Text by Julia Masi, 1983
Brief intro by Robert Barry Francos
Images from the Internet
I can’t speak much for the Gun Club, as while I own the record Las Vegas Story, I never saw them live. Now that lead singer Jeffrey Lee Pierce passed on in 1996, at the age of 37, that’s much less likely to happen. I had met two members of the band though: Jim Duckworth was in the Panther Burns when Julia interviewed them (and I tagged along), and Dee Pop, well, I’ve known since 1978, when he was drumming for the Secrets up in Buffalo, right after he left the Good (I saw a great show at Hallwalls Art Gallery then, with The Good, the Secrets, and George - for $1).
For those who were not around during the period of this interview, the Brooklyn Zoo was a club that existed for a very short time in Sheepshead Bay, Brooklyn, and has no relation to the zoo in Prospect Park. There were some major acts who played there (for example, I saw Iggy Pop, Bow Wow Wow, and Joe “King” Carrasco), despite it’s odd location and its medium size (about half the ground level of Irving Plaza). It was, however, close to the subway, but it was a time before Brooklyn became the “cool” place, and it was way on the other side of the borough from Williamsburg. According to the Website fromthearchives.com/gc/chronology3.html, this interview took place in February 1983. But, back to the band… - RBF, 2010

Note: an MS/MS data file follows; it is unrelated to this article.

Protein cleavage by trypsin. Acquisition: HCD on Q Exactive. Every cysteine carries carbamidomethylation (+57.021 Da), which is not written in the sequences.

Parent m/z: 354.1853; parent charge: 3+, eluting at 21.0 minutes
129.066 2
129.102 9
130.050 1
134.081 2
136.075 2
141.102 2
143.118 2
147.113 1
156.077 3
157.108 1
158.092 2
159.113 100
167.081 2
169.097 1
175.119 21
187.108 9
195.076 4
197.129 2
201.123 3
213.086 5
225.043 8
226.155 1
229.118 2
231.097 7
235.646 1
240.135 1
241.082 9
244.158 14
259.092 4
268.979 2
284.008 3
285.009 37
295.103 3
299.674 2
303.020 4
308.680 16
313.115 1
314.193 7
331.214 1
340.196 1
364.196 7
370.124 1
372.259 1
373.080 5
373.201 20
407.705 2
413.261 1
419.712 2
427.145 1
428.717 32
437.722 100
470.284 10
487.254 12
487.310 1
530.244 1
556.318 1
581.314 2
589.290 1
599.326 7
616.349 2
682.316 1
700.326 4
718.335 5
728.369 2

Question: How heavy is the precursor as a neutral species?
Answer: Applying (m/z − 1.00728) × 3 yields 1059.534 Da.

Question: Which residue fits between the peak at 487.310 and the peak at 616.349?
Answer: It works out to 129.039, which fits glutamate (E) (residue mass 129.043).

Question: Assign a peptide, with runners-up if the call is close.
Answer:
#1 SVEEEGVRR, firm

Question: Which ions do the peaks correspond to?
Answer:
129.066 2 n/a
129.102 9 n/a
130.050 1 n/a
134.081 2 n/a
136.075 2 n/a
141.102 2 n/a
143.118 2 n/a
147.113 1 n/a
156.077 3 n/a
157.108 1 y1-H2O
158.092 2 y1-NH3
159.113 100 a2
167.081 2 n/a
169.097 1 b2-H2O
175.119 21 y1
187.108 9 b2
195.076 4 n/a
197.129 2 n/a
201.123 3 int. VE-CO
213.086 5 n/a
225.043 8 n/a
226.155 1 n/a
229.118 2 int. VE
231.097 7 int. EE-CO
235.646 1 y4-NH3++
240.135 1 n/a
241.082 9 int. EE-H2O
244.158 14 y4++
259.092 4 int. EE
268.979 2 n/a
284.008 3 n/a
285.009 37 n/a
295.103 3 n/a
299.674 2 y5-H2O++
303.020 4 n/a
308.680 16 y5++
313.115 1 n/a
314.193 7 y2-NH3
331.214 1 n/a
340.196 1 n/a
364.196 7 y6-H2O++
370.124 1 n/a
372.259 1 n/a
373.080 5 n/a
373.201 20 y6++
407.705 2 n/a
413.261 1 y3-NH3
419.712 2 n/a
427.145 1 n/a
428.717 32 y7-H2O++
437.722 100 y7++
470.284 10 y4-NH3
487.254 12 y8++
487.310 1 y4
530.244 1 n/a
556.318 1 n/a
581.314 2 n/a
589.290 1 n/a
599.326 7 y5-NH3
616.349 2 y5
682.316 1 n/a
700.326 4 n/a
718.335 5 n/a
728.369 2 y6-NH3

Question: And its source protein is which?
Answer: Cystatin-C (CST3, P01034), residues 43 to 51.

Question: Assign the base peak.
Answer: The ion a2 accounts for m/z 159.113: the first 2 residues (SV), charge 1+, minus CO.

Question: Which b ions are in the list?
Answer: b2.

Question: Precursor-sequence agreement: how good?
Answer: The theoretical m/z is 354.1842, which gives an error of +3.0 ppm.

Jeffrey Lee Pierce slouches in his chair, blond hair falling into his dark brown eyes, his voice softening to the beginning stages of laryngitis, as he reads the headlines from the various rock’n’roll tabloids and daily papers scattered around the dressing room of the Brooklyn Zoo.
Brooklyn was the last stop before the Gun Club (Jeffrey, vocals; Jim Duckworth, guitar; Patricia Morrison, bass; and Dee Pop, drums) hit the road again for a three month European tour. They are anxiously awaiting the release of a single and an EP, both for Animal Records. And earlier that week, they began working on a video.